Certainly this theory cannot excuse the incredibly selfish actions of young men still struggling with their own identity and duality. Yes, I think we can see that, in Dostoyevsky's world, these actions were most certainly done as selfish acts. Not intentional in the same way which we choose to brush our teeth, but Harris and Alonso were selfish in their desire to validate their own existence through actions which are not considered good. 

Good, in the general sense is subjective. Specifically, the good that is approached with derision is the concept of egoism (enlightened self interest). The protagonist of Notes From Underground despises with all of his heart and soul this position of selfishness represented as logical and valid. Yet, in truth, by acting out in his own way to prove his own existence, he has acted selfishly. Though it is not rational self-interest with which he acts, it is still in his own interests that he chooses to do bad things to validate his existence.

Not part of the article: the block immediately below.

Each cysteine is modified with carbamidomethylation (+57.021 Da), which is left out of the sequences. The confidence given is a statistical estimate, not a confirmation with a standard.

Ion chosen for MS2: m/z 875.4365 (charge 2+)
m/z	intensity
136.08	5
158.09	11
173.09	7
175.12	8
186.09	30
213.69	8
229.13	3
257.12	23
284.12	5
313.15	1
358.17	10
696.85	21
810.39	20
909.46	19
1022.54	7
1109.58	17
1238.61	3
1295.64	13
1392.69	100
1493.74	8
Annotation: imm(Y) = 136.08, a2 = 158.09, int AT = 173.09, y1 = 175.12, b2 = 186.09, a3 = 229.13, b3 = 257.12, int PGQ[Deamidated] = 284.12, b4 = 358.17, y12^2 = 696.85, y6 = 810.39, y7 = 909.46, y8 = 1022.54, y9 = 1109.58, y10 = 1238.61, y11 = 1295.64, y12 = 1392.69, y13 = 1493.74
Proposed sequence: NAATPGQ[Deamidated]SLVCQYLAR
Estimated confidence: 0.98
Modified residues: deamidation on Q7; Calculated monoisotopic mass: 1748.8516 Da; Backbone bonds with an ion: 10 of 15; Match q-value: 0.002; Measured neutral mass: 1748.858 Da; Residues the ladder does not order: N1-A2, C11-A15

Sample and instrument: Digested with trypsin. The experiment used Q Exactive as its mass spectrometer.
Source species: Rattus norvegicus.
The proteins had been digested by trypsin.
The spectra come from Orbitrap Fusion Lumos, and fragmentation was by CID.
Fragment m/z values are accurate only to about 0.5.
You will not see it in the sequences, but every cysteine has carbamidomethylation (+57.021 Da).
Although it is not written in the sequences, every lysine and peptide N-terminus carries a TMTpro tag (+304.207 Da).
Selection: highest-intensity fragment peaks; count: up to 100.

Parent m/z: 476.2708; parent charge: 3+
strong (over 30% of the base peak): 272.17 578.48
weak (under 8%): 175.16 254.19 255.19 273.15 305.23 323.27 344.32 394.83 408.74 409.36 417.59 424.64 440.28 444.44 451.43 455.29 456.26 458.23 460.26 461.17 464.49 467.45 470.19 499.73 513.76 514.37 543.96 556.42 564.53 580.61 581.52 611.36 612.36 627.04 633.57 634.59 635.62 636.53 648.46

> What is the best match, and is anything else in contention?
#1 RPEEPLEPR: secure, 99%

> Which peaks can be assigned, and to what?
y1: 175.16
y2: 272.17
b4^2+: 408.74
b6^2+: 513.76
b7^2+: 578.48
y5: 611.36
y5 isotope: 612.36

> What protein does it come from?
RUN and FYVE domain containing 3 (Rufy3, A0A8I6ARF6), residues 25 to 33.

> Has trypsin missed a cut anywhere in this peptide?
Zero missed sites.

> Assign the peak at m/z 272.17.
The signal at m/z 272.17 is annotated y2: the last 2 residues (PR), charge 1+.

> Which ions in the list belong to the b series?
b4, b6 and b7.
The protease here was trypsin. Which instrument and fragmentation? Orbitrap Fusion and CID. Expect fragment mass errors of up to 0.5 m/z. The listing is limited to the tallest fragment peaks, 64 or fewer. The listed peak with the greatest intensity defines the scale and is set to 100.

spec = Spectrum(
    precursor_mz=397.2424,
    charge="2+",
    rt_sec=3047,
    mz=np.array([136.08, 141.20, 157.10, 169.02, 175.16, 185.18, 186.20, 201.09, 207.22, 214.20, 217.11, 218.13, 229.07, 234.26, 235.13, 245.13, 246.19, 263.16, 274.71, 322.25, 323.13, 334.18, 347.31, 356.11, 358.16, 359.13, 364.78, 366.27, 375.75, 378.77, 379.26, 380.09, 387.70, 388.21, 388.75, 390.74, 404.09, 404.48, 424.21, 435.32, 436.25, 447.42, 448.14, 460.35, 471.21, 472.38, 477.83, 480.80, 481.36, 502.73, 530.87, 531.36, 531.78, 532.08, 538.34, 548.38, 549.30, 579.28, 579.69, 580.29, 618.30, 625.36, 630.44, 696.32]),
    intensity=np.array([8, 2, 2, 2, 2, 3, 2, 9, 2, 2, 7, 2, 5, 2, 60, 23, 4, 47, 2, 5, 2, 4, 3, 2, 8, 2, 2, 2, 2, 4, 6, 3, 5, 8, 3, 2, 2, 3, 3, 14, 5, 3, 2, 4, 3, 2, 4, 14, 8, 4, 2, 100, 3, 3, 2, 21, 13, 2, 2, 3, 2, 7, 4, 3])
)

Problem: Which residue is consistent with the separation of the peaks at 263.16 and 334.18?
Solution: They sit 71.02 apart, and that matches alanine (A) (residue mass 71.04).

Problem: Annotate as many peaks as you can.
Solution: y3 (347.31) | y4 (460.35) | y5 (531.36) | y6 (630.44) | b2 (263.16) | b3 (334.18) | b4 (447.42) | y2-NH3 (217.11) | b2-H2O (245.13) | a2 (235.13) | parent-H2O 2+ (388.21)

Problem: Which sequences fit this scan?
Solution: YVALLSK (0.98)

Somewhere in the hearts and minds of many young men, there is a Heart of Darkness. Though the original novel by Joseph Conrad deals more specifically with his trips into the heart of Congo near the turn of the 20th Century, there is yet some element of this Heart of Darkness that lives within us all. The book begins by meditating on how Britain's obscure image among Ancient Roman officials must have been similar to Africa's image among 19th-century European officials. I wonder if this is how future society will look back upon our days. As we cheer for players embedded in armor seemingly invincible to physical pain, do we not see their human frailty? Do we not understand the difficulty with which these men, supremely physically gifted, face a life of uncertainty? After all, they are rewarded for playing a sport that creates extensive physical contact, yet are also expected to expand their mind at a rate faster than others. We ask them to be mentally “more mature” then other young men their own age, simply because they have matured physically.